Mahler: Symphony No. 4 (CD review)

Also, Five Lieder. Elisabeth Schwarzkopf; Christa Ludwig; Otto Klemperer, Philharmonia Orchestra. EMI Classics 7243 5 67035 2 0.

Only a couple of conductors who had actually worked with Gustav Mahler made it into the stereo era. Otto Klemperer was one; Bruno Walter another. When Klemperer performed his first public concert in 1912, it included the Mahler Fourth Symphony. Do these associations make Klemperer's Mahler interpretations definitive? No. Klemperer, as always, was too idiosyncratic for one to call any of his performances the last word on the subject. But this 1961 recording with the Philharmonia Orchestra can surely be considered authoritative, and there is no reason for not auditioning it. It has certainly grown on me over the years.

Klemperer was a conductor known for the massive ruggedness of his realizations, yet it is for his gentler, more subtle readings that I have come to appreciate him: His Beethoven Pastorale, his Mendelssohn Fourth, his Haydn "Clock" Symphony. The Mahler Fourth falls into this balmier category.

He takes the first movement at such a winsomely unhurried gait that one can hardly fail to fall under its spell. Klemperer's pace is slower here than most other conductors, to be sure, and totally unforced, establishing an exemplary tone for the opening's childlike description of the peacefulness of Heaven. Taking the Scherzo so leisurely may be another matter, but it does no harm and actually makes the second movement seem less bizarre than usual. It is in the third movement, however, the Adagio, that greater controversy arises. Contrary to expectation, Klemperer takes it at a faster tempo than anticipated, faster than probably anyone on record. It may not convey the eternal repose of those heading toward the gates of Heaven, but it voices fully the opening of those gates and leads perfectly into the expressive innocence of the finale's poem. Well, expressive innocence for the orchestral parts of the finale, perhaps; however, Ms. Schwarzkopf's rendition of the vocal part does seem a bit too mature and sophisticated for the role. It's a minor drawback, like the unusual Adagio, and should not hamper one's enjoyment of the symphony overall.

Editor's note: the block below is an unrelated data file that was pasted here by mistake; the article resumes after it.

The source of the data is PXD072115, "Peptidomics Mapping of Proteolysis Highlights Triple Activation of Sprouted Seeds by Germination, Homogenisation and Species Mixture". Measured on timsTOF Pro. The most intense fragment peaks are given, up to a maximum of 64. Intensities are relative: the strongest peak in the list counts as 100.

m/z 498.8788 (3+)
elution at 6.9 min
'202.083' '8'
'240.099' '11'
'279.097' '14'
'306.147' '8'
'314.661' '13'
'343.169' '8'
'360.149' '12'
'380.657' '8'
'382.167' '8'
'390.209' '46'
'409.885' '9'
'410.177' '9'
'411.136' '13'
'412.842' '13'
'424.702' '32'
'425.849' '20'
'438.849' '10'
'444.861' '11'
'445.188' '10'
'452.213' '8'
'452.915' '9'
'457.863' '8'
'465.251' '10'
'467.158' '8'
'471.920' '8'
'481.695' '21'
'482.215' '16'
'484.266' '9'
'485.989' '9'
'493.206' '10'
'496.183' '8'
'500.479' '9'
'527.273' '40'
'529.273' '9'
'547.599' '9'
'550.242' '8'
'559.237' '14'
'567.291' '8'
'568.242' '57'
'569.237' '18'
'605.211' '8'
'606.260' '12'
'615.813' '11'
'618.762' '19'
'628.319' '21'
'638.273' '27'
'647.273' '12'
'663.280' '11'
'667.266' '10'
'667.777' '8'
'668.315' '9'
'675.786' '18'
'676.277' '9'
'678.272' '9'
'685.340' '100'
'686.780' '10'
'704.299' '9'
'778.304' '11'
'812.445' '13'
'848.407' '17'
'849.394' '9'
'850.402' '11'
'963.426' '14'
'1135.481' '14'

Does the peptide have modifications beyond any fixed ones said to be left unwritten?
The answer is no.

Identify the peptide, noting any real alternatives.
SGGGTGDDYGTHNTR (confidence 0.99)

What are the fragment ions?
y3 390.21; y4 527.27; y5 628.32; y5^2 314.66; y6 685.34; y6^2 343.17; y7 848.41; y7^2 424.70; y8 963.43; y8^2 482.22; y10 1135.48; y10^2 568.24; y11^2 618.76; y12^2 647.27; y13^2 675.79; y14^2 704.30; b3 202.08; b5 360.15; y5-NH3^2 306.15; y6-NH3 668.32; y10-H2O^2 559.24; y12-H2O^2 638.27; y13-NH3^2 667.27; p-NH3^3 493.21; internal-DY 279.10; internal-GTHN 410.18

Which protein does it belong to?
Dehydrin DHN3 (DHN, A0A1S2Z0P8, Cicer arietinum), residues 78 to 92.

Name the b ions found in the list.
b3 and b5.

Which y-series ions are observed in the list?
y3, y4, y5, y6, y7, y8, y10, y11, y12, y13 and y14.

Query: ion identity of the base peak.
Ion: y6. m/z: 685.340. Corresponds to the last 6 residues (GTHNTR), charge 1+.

Otto Klemperer
I have lived with this recording for close to fifty years, coming to it on LP in the late Sixties just after reading a scalding review that I remember called it something like "menacing" rather than sweet, and framed in "cavernous" sound. The first criticism I could never understand. There is nothing even remotely "menacing" about it. As I said, it is a most attractive, engaging, light, and gentle interpretation, if a trifly eccentric, with the Philharmonia at the height of their performance standards.

The second criticism I read about, however, the "cavernous" business, possibly derives from the reviewer having heard the piece only on an old Angel LP. In those days, there were often considerable sonic differences between American Angel and English EMI releases. Today, we have several CD incarnations of the performance, and the sound is quite good.

As a part of EMI's "Klemperer Legacy" series, the edition I own has a warmer, smoother response than before, yet it retains its clarity. Indeed, of the seven or eight Mahler Fourths I had on hand for comparison at the time of this review, it was the Klemperer disc that sounded clearest to me (although at higher volume it could also be a little noisier and the treble more prominent than the others). At least some of the recording's lucidity no doubt stems from EMI's recording techniques, original engineers Douglas Larter and Neville Boyling's audio competence, and producer Walter Legge's finicky production values. But I suspect it is also due to Klemperer's ability to retain clean lines throughout the biggest orchestral passages. What's more, the recording projects a proper stereo spread, depth, and ambiance to communicate the experience of a live event (although EMI recorded it without an audience in Kingsway Hall, London, 1961).